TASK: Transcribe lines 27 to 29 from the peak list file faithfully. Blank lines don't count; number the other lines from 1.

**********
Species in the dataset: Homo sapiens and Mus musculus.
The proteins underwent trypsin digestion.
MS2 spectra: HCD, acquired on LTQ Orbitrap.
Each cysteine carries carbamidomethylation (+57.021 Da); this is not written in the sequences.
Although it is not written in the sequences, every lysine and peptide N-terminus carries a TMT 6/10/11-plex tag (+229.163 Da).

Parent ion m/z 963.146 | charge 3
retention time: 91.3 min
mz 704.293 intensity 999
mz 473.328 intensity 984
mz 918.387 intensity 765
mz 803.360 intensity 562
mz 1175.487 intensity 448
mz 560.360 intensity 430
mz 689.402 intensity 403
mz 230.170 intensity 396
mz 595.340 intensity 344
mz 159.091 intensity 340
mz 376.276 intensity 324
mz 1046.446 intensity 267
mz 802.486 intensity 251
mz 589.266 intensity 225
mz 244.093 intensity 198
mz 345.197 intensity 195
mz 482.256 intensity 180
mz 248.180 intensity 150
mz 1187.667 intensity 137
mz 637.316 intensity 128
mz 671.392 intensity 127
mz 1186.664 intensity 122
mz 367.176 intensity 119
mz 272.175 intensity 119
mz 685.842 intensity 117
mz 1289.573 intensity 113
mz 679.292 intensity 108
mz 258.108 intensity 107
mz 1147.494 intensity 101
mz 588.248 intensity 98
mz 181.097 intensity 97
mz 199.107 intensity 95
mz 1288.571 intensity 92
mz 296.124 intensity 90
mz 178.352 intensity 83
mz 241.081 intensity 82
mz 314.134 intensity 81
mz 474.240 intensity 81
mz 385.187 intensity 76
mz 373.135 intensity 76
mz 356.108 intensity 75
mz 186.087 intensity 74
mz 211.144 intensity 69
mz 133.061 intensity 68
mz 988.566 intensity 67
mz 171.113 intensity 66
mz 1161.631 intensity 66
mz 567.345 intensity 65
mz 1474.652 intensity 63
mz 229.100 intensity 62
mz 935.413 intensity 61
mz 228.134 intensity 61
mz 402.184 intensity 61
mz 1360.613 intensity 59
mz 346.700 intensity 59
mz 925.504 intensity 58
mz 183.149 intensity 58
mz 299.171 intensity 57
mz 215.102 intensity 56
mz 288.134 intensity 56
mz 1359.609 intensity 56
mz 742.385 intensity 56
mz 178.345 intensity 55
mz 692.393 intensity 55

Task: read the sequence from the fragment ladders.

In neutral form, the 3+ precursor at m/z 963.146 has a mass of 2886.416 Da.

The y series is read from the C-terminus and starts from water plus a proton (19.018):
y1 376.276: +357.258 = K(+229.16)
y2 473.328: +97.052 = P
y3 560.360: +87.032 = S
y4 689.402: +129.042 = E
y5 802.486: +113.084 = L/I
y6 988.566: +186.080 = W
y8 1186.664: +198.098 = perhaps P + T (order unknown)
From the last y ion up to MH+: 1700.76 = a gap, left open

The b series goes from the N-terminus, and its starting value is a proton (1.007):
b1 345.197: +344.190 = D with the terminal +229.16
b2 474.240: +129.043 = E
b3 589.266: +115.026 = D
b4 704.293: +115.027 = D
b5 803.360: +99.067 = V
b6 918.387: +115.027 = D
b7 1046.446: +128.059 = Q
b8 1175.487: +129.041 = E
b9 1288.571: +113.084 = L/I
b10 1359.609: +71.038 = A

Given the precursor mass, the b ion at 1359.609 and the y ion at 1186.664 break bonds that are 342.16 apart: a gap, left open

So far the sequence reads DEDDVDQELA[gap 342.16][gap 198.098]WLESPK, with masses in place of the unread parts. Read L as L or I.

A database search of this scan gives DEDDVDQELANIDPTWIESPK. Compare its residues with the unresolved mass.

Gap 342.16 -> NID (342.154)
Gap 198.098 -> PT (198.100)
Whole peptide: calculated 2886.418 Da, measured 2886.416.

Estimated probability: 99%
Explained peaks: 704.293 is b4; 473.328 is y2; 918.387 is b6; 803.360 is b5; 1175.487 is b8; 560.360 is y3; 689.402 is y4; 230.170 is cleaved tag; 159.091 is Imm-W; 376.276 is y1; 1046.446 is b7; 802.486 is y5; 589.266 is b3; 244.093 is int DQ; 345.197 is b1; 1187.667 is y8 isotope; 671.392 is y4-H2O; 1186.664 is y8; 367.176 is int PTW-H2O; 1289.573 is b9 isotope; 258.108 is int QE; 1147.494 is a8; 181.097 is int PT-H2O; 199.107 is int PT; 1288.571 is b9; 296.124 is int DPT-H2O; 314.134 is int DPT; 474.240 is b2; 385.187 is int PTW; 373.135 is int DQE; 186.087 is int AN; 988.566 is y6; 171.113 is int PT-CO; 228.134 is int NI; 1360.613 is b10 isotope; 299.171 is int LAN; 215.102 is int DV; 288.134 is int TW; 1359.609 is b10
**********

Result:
mz 637.316 intensity 128
mz 671.392 intensity 127
mz 1186.664 intensity 122